Jack Sharry: Hello, and thanks for joining us on WealthTech on Deck. Each week we speak with well tech leaders who create strategies, capabilities, and innovative products and platforms around the confluence of digital and human advice all to improve investor advisor and firm financial outcomes. Today, we have a first we will speak with a leading capability provider and a leading platform builder, who are working in partnership. I’m very pleased to have Jess Liberi who heads product at eMoney and Michael Liersch, who leads advice and planning at Wells Fargo on our show today. Jess and Michael, I’m so glad that both of you are on WealthTech on Deck.

Jess Liberi: Thank you for having us.

Michael Liersch: Great to be here.

Jack Sharry: Great. Terrific. So Jess, when you kick off and describe some of the high level briefly what’s your role at eMoney. What do you do?

Jess Liberi: Absolutely. So my role at eMoney is head of product. So I lead our product management team, user experience, research and design and product innovation, all really helping to drive forward our product vision and strategy and helping advisors and financial intermediaries provide more plans for more people.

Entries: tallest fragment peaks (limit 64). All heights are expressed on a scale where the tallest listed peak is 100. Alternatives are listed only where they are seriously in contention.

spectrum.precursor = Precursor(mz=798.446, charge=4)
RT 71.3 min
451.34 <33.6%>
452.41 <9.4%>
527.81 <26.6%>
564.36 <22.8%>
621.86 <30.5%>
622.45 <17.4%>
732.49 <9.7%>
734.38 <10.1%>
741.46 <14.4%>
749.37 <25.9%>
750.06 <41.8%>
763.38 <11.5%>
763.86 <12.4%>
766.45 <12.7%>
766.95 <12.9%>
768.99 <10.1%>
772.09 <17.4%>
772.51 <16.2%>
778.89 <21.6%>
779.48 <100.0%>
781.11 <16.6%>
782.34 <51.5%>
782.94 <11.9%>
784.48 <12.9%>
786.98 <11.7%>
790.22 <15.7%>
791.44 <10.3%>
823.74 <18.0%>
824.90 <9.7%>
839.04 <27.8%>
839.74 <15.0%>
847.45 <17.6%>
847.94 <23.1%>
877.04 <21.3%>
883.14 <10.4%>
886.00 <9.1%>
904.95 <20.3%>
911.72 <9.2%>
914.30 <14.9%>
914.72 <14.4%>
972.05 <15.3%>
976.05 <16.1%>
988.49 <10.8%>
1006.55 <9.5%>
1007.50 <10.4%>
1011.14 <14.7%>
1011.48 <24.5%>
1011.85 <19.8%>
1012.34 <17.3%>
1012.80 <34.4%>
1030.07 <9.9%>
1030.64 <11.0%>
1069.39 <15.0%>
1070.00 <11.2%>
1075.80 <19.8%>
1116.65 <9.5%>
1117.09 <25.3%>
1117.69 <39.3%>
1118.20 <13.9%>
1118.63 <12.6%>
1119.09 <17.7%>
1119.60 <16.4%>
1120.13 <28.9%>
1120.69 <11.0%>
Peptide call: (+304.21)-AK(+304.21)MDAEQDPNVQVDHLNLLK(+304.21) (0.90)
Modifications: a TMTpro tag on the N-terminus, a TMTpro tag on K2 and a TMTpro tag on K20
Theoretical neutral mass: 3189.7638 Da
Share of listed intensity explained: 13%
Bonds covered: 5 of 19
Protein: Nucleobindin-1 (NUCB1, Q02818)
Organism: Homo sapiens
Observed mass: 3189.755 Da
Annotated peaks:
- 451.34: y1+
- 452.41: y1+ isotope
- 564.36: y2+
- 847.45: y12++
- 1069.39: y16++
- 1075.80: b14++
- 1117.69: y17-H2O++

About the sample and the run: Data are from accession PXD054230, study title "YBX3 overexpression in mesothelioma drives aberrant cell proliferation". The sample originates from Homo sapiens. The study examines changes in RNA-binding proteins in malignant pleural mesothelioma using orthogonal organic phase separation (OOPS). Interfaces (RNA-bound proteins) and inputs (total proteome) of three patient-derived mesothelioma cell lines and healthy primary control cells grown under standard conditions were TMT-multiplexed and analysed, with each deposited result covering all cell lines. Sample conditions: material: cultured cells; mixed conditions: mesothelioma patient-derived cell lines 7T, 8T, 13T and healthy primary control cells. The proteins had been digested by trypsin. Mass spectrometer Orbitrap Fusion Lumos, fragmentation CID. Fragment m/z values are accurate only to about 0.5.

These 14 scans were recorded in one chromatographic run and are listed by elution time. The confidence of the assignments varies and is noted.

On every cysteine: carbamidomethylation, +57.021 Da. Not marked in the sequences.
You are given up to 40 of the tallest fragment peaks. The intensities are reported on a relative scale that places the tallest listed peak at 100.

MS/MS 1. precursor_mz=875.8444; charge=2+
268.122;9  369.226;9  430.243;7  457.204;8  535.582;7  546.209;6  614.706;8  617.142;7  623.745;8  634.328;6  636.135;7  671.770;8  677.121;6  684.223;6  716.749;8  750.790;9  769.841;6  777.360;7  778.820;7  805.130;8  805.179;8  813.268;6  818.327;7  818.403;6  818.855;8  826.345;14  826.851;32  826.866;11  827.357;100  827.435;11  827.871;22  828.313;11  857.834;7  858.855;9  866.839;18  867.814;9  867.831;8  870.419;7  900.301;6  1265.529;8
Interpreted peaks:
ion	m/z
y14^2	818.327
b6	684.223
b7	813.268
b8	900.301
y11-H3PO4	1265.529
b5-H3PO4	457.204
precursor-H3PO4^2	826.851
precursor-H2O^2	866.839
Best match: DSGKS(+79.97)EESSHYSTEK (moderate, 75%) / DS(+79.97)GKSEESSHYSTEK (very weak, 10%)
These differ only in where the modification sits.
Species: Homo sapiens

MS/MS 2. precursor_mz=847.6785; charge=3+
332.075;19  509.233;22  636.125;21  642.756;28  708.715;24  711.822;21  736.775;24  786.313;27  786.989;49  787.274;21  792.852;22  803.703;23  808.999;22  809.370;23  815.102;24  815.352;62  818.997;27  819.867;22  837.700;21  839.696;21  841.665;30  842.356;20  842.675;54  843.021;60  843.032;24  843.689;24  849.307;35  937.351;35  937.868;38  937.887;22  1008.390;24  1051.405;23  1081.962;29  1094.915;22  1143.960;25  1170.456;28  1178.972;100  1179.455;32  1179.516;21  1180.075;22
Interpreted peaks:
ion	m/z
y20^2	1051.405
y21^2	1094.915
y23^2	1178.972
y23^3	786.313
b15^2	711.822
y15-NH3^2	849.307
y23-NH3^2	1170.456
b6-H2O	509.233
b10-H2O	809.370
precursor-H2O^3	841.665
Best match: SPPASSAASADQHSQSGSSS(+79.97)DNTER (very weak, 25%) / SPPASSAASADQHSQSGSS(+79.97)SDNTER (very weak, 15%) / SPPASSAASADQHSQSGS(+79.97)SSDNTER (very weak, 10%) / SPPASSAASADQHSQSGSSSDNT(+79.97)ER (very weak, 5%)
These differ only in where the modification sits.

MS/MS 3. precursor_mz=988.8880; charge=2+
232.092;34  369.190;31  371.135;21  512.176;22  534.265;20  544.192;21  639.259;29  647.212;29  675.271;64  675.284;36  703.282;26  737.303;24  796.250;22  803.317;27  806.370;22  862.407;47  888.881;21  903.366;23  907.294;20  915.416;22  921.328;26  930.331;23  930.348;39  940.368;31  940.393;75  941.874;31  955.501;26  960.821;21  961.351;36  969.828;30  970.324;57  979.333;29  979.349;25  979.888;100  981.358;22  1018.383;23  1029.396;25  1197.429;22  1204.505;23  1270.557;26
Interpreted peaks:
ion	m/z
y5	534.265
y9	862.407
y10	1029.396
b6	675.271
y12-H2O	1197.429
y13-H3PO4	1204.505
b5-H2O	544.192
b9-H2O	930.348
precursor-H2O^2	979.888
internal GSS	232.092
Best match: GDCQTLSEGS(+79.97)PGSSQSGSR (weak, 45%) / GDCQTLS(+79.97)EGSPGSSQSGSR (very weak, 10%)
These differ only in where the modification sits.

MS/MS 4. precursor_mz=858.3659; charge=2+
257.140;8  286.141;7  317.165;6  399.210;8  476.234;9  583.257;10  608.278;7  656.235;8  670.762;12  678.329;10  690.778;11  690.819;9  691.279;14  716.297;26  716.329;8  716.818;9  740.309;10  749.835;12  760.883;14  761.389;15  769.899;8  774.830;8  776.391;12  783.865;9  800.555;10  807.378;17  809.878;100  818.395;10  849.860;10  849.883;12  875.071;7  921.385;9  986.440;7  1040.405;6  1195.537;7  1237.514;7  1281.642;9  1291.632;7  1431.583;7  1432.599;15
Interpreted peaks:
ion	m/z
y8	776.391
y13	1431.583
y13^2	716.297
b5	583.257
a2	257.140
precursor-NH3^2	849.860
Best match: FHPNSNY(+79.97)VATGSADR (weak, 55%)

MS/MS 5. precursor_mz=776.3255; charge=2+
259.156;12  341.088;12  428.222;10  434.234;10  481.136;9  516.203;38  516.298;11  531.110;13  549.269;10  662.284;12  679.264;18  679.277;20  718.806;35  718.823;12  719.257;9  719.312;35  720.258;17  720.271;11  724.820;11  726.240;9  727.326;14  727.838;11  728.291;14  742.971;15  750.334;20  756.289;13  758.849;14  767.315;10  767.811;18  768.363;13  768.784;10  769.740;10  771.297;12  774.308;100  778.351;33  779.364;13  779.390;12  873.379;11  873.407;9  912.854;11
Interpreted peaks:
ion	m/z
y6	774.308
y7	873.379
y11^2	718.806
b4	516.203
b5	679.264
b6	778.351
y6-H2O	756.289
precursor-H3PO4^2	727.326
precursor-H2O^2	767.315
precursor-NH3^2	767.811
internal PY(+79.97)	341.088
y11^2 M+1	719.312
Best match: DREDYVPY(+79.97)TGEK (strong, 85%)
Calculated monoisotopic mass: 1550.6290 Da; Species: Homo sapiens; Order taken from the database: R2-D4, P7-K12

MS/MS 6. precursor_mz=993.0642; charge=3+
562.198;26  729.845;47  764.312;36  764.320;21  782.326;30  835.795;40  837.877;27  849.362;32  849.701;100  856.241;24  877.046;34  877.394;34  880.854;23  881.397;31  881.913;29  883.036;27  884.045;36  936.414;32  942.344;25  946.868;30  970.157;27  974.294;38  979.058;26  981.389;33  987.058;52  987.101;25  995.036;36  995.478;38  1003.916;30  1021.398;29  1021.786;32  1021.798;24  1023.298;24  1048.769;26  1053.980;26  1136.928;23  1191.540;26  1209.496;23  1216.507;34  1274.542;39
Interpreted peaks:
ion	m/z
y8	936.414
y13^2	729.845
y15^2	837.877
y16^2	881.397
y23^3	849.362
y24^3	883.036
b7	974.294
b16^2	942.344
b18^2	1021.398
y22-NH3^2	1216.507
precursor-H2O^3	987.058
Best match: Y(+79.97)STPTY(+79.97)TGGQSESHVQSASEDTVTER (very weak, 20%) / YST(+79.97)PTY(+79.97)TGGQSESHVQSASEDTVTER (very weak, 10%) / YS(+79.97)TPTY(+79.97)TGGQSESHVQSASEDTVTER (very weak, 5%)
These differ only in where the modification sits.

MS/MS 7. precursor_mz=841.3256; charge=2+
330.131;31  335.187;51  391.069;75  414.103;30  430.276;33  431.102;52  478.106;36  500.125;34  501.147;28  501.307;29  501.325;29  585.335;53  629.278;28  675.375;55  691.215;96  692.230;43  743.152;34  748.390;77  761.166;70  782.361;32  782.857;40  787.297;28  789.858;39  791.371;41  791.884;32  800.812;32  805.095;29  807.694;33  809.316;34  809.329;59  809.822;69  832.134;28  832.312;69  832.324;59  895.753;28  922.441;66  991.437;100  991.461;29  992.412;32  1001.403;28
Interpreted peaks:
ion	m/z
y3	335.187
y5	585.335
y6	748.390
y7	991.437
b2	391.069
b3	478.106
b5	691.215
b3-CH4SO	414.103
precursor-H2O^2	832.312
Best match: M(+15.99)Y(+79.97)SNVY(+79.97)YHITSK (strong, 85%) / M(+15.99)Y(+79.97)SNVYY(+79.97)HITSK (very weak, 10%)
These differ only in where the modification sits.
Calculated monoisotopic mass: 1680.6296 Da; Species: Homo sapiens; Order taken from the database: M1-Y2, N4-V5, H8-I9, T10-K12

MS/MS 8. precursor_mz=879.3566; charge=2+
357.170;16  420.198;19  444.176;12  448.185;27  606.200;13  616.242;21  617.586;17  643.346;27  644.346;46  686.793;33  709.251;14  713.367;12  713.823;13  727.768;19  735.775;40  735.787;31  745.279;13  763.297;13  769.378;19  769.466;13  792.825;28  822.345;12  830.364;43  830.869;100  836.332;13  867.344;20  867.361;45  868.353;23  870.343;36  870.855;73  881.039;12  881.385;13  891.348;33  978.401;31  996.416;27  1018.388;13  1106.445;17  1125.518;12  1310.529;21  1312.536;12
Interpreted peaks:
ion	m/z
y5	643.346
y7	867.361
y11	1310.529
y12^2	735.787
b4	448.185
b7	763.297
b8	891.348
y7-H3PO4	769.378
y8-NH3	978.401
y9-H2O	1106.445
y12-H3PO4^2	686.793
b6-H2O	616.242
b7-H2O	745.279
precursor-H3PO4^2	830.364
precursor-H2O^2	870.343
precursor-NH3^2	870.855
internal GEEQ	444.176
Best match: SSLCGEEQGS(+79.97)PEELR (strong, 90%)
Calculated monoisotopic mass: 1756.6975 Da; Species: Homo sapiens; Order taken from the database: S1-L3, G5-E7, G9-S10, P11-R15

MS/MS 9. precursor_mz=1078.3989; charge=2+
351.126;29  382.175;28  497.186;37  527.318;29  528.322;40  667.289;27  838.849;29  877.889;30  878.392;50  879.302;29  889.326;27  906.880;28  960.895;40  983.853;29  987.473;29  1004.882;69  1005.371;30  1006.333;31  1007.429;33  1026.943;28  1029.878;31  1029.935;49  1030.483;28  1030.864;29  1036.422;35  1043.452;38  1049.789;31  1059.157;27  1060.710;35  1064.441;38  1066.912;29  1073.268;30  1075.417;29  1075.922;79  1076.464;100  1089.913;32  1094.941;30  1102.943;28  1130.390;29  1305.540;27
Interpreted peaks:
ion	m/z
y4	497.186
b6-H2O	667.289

Jack Sharry: Cool, cool, Michael, I know your gig. But I’d like to hear your latest rendition of how you describe it.

Michael Liersch: So I’m the head of advice and planning and wealth and Investment Management at Wells Fargo. And really all that means Jack is you know, similar just to the purpose you have is to help human beings make incrementally better money decisions. That’s our motto. And that’s what I’m all about Jack.

Jack Sharry: I like it. It’s even gotten shorter. That’s great. By the way for our listening audience. Michael was on early on in our podcast career, we’re somewhere approaching 40 podcasts at this point, Michael is number three, we’re hoping this podcast might exceed that lesson.

Jess Liberi: Competing against yourself.